The Staff Selection Criteria (Family Requirements)   Spouse may not adjust to a foreign environment Adjustment level of spouse depends on several factors. such as the adjustment of the expatriate and the spouse s own opinion of the international assignment A higher level of organizational support in the early stages of expatriation usually correlates with a higher level of adjustment by the spouse 15  .

China. safety risks.The Staff Selection Criteria (Country(Country-Cultural Requirements)  Hardship Postings (Remoteness of job location. Saudi Arabia and other totalitarian Islamic states in the Middle East) Denial of work permits to female expatriates 16   .) Pressure of living in repressive cultures and countries (e. social upheavals. very low standard of living and lack of recreational opportunities etc.g.

The Staff Selection Criteria (Organization(Organization-Specific Requirements) Situational Factors influence staff selection. Examples:    Organization s staffing approach may require sending more expatriates to work in certain regions and locations than otherwise Partner organizations may be involved in the selection of expatriate staff. training. for example. on international joint ventures Certain specific skills. for example. may be used as a selection criteria 17 .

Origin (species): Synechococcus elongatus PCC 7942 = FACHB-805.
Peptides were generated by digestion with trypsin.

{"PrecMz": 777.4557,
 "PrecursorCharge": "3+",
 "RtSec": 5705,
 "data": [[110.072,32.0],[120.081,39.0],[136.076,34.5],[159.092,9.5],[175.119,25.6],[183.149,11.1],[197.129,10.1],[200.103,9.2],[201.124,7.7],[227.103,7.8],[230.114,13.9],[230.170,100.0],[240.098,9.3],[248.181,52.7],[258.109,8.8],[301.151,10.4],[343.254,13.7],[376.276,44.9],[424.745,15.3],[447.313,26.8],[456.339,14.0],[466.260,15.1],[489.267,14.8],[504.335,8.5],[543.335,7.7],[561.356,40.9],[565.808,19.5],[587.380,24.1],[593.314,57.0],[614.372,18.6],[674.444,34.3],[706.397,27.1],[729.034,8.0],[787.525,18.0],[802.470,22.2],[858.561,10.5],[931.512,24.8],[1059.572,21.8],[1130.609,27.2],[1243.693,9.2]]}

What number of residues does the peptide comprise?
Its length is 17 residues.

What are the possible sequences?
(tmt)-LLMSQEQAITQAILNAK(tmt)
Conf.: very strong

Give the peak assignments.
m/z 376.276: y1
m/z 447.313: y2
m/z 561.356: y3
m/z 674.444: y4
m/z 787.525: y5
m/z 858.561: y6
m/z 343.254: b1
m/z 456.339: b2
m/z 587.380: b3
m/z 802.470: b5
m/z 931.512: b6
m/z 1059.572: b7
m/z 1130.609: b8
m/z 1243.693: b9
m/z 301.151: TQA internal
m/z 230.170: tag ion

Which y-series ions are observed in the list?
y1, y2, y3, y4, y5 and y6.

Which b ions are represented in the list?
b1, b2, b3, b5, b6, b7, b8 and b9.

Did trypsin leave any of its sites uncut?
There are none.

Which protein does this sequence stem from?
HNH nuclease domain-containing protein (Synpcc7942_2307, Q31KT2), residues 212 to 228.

Knowledge of the host country s language is considered critical for many senior-level positions along with the ability seniorto communicate effectively Knowledge of the host country s language helps expatriates and their families feel more comfortable in the new environment 18  .The Staff Selection Criteria (Language)  Important situational factor.

parental care. single parents) 19 .The Staff Selection Criteria (Other Considerations 1) Time Unexpected international vacancies may arise for which positions have to be quickly filled by expatriates and which may preclude the use of screening tests Family .A potential expatriate may refuse the international assignment due to family considerations (children s welfare and education.

The Staff Selection Criteria (Other Considerations 2) DualDual-Career Couples Research studies undertaken reveal that many potential expatriates are reluctant or unwilling to take on international assignments because of the career implications for their spouses. loss of jobs and career opportunities. intraintracompany employment. commuter marriages and onon-assignment career support) 20 . e. networking.g. difficulty in finding new employment in the expatriate s host country Some companies are now offering assistance programs for the benefit of their expatriates spouses (employment hunting.